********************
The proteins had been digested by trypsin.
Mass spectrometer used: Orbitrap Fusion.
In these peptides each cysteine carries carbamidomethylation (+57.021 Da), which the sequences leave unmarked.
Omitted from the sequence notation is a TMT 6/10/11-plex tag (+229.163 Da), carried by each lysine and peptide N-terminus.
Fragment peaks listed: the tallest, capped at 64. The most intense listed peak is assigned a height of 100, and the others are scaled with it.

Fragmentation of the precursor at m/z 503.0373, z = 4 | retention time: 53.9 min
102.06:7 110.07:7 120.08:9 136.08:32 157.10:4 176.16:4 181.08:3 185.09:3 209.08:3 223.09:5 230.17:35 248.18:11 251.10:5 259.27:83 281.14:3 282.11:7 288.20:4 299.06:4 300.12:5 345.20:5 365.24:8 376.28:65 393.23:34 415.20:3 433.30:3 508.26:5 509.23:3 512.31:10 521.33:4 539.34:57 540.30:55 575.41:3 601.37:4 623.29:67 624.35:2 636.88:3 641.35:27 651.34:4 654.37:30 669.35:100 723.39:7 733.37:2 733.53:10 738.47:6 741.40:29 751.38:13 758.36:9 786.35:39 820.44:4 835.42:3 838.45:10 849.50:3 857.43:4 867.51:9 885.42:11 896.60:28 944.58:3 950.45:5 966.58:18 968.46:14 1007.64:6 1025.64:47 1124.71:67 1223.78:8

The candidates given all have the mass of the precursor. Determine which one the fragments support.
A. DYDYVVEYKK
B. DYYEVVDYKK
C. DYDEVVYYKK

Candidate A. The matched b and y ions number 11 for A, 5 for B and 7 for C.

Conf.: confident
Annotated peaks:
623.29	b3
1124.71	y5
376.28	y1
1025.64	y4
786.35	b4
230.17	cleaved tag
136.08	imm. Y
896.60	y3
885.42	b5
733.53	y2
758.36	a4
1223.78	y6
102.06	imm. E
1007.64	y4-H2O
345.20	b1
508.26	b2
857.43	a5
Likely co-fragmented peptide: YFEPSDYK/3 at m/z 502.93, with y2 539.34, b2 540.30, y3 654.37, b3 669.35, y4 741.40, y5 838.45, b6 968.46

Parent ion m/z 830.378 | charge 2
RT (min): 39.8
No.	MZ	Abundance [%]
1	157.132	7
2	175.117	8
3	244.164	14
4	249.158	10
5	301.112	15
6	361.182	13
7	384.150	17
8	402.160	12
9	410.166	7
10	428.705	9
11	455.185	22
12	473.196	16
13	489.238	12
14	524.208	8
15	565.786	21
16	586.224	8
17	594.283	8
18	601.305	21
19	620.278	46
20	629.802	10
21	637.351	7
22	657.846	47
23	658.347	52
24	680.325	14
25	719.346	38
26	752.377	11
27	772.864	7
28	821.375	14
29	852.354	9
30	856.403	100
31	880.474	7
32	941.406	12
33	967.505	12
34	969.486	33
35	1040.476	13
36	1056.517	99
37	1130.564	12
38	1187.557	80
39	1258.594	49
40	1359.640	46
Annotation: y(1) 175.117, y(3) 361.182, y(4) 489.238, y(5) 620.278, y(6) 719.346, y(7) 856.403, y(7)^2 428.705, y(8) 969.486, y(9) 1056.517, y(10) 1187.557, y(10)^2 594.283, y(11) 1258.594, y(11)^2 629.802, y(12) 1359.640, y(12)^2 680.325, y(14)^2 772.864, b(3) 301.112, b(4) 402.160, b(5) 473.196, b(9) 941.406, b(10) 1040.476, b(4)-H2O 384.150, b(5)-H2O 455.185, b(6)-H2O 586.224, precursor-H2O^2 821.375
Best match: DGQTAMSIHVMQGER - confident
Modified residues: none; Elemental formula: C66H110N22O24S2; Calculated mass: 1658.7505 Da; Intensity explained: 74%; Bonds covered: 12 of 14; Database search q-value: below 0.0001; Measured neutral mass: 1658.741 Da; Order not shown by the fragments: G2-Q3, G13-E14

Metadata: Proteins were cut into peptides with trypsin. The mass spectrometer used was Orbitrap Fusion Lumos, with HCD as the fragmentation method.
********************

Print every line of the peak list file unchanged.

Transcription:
The proteins had been digested by trypsin.
Mass spectrometer used: Orbitrap Fusion.
In these peptides each cysteine carries carbamidomethylation (+57.021 Da), which the sequences leave unmarked.
Omitted from the sequence notation is a TMT 6/10/11-plex tag (+229.163 Da), carried by each lysine and peptide N-terminus.
Fragment peaks listed: the tallest, capped at 64. The most intense listed peak is assigned a height of 100, and the others are scaled with it.

Fragmentation of the precursor at m/z 503.0373, z = 4 | retention time: 53.9 min
102.06:7 110.07:7 120.08:9 136.08:32 157.10:4 176.16:4 181.08:3 185.09:3 209.08:3 223.09:5 230.17:35 248.18:11 251.10:5 259.27:83 281.14:3 282.11:7 288.20:4 299.06:4 300.12:5 345.20:5 365.24:8 376.28:65 393.23:34 415.20:3 433.30:3 508.26:5 509.23:3 512.31:10 521.33:4 539.34:57 540.30:55 575.41:3 601.37:4 623.29:67 624.35:2 636.88:3 641.35:27 651.34:4 654.37:30 669.35:100 723.39:7 733.37:2 733.53:10 738.47:6 741.40:29 751.38:13 758.36:9 786.35:39 820.44:4 835.42:3 838.45:10 849.50:3 857.43:4 867.51:9 885.42:11 896.60:28 944.58:3 950.45:5 966.58:18 968.46:14 1007.64:6 1025.64:47 1124.71:67 1223.78:8

The candidates given all have the mass of the precursor. Determine which one the fragments support.
A. DYDYVVEYKK
B. DYYEVVDYKK
C. DYDEVVYYKK

Candidate A. The matched b and y ions number 11 for A, 5 for B and 7 for C.

Conf.: confident
Annotated peaks:
623.29	b3
1124.71	y5
376.28	y1
1025.64	y4
786.35	b4
230.17	cleaved tag
136.08	imm. Y
896.60	y3
885.42	b5
733.53	y2
758.36	a4
1223.78	y6
102.06	imm. E
1007.64	y4-H2O
345.20	b1
508.26	b2
857.43	a5
Likely co-fragmented peptide: YFEPSDYK/3 at m/z 502.93, with y2 539.34, b2 540.30, y3 654.37, b3 669.35, y4 741.40, y5 838.45, b6 968.46

Parent ion m/z 830.378 | charge 2
RT (min): 39.8
No.	MZ	Abundance [%]
1	157.132	7
2	175.117	8
3	244.164	14
4	249.158	10
5	301.112	15
6	361.182	13
7	384.150	17
8	402.160	12
9	410.166	7
10	428.705	9
11	455.185	22
12	473.196	16
13	489.238	12
14	524.208	8
15	565.786	21
16	586.224	8
17	594.283	8
18	601.305	21
19	620.278	46
20	629.802	10
21	637.351	7
22	657.846	47
23	658.347	52
24	680.325	14
25	719.346	38
26	752.377	11
27	772.864	7
28	821.375	14
29	852.354	9
30	856.403	100
31	880.474	7
32	941.406	12
33	967.505	12
34	969.486	33
35	1040.476	13
36	1056.517	99
37	1130.564	12
38	1187.557	80
39	1258.594	49
40	1359.640	46
Annotation: y(1) 175.117, y(3) 361.182, y(4) 489.238, y(5) 620.278, y(6) 719.346, y(7) 856.403, y(7)^2 428.705, y(8) 969.486, y(9) 1056.517, y(10) 1187.557, y(10)^2 594.283, y(11) 1258.594, y(11)^2 629.802, y(12) 1359.640, y(12)^2 680.325, y(14)^2 772.864, b(3) 301.112, b(4) 402.160, b(5) 473.196, b(9) 941.406, b(10) 1040.476, b(4)-H2O 384.150, b(5)-H2O 455.185, b(6)-H2O 586.224, precursor-H2O^2 821.375
Best match: DGQTAMSIHVMQGER - confident
Modified residues: none; Elemental formula: C66H110N22O24S2; Calculated mass: 1658.7505 Da; Intensity explained: 74%; Bonds covered: 12 of 14; Database search q-value: below 0.0001; Measured neutral mass: 1658.741 Da; Order not shown by the fragments: G2-Q3, G13-E14

Metadata: Proteins were cut into peptides with trypsin. The mass spectrometer used was Orbitrap Fusion Lumos, with HCD as the fragmentation method.